Insulation stops the flow of heat, sound, or electricity from going from one area to another. This helps keep the heat in your home during the winter and out your home during the summer.
Your garage is one of the most exposed areas in your home. It’s usually placed on the side of the house or detached from the home altogether. This means that outside air can get in your garage from its three or four exposed walls.
Some homes place a bedroom directly above a garage. If your garage doesn’t have proper insulation, heat could flow quickly through your home. Thus, your heating and cooling system consumes more energy to control the temperature in your home. This, in turn, could drive your electricity bills up by a lot.
Insulating your garage roof saves you a lot of energy. It’s easy and doesn’t cost much money to do so, and it's well worth hiring a roofing company to complete the job for you.
How to Insulate a Garage Roof in 5 Steps
Garage insulation can be finished within a day or two, depending on the size of the area you’re working with. It also depends on whether you’re working on it alone or have an assistant with you.
Here are the steps to garage roof insulation made simple.
Measure and Survey Your Area
The first thing to do, as with any building project, is to measure the area you’ll be working with. This allows you to compute how much insulation material you’ll need to cover your whole garage ceiling.
Rafters are the internal beams that form your roof’s structure. These are equally spaced apart so you won’t have to worry about measuring each one. You’ll need your rafters’ dimensions so that you could buy the right size of the insulation material.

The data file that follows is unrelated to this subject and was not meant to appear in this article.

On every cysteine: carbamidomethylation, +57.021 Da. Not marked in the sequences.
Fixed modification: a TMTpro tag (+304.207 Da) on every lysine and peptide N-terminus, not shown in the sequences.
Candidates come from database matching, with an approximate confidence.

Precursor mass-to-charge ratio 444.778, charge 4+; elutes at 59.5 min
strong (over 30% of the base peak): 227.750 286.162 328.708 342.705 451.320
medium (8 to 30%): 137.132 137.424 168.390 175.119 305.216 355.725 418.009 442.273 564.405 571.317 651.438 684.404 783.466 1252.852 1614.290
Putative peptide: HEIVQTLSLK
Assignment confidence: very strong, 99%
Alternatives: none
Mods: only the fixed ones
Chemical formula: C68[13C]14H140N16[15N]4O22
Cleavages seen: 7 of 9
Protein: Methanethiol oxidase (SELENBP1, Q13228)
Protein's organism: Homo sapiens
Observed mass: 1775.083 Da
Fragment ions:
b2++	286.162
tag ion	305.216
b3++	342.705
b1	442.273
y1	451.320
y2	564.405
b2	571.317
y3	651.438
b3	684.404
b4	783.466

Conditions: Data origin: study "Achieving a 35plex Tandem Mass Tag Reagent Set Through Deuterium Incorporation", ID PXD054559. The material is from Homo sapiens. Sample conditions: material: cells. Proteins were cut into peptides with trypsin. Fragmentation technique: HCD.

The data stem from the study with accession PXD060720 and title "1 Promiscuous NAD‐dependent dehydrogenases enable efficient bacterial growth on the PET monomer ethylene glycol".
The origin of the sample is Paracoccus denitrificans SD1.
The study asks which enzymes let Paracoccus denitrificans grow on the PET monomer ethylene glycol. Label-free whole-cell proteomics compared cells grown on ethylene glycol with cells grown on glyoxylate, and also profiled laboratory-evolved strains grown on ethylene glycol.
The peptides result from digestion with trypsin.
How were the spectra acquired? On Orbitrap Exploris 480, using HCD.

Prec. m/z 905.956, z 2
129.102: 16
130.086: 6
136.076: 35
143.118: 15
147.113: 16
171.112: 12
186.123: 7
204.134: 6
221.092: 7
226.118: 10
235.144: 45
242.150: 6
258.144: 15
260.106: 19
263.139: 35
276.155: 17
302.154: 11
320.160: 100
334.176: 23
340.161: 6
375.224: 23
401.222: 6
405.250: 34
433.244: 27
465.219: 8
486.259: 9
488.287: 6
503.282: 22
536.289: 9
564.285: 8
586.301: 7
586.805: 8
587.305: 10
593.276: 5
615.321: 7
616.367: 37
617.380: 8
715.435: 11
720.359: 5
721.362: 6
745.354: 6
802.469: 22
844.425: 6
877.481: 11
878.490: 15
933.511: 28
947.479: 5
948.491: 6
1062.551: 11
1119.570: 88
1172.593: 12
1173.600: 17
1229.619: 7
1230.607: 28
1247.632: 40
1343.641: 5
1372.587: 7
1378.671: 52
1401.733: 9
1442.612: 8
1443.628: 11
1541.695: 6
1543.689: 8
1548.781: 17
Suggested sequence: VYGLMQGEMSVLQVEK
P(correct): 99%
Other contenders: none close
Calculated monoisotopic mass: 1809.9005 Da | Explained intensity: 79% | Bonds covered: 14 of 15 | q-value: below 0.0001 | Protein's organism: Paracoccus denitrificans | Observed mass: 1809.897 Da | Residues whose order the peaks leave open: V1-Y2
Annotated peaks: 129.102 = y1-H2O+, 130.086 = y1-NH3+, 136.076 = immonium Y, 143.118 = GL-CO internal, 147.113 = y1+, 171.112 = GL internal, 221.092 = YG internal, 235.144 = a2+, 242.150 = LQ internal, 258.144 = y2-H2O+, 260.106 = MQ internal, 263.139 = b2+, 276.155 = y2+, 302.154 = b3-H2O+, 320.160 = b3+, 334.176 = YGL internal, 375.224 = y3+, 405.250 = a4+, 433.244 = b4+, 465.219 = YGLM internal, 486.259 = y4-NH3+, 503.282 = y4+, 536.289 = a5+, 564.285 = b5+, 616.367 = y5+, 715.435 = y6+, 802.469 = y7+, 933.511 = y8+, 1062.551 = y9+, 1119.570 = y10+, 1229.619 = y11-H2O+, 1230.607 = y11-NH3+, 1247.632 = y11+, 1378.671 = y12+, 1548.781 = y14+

While you’re at it, also survey your garage ceiling and take note of electrical wires and lighting fixtures that you’ll have to work around. It’s important to allow proper ventilation around these to avoid electrical hazards.
While assessing your area, you might have noticed some damages in your ceiling or roof.
Rafters may be prone to water damage. Make sure you won’t have water leaking into your garage, especially if you have a flat roof.
Check if all your rafters are in good condition and don’t need repairing. If there are any loose screws anywhere in them, hammer down these fasteners or replace them with new ones.
Prepare the Materials
Preparing the materials for your garage roof insulation isn’t just about buying what you need.
After buying the insulation materials, you’ll have to cut some of your baffles or fiberglass batts to fit your garage’s structure.
With the measurements you’ve noted earlier, cut the pieces accordingly. This will save you a lot of time later on when you start installing them in your ceiling.
Use a utility knife or scissors to cut through your materials. Remember to allow enough space around wires and light fixtures to avoid fire.
You’ll also need to wear a mask and gloves because fiberglass can irritate your skin. You might want to wear a long-sleeved shirt and goggles for more protection.
Install the Rafter Vents or Baffles
Rafter vents or baffles are usually made out of plastic, foam, cardboard, or polyvinyl chloride (PVC). There are aluminum and sheet metal baffles as well, but plastic is cheaper and easier for DIY roof insulations.
Rafter vents are placed on the sides of the garage’s roof. These direct the air upwards so that it exits the roof vents instead of settling inside the garage or flowing to other parts of the house.